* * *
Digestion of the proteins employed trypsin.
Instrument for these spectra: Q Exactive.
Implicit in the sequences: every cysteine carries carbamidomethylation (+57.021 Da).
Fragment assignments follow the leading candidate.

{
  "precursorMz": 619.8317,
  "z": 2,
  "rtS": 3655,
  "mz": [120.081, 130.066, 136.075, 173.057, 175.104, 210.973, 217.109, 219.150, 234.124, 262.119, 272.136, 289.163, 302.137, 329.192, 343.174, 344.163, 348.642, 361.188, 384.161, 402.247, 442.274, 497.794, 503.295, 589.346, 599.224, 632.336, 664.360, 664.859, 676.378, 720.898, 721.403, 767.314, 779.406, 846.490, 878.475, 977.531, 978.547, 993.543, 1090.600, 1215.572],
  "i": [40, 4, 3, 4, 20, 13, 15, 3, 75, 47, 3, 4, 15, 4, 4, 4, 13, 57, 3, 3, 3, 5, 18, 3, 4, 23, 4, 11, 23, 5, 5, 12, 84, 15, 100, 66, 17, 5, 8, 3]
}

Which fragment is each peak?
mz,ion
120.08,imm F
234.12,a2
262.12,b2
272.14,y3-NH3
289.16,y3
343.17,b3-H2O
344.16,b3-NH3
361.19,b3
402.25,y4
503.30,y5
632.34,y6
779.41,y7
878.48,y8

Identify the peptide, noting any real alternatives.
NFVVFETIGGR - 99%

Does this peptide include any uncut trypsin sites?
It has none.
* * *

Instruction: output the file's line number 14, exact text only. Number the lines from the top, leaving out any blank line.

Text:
120.08,imm F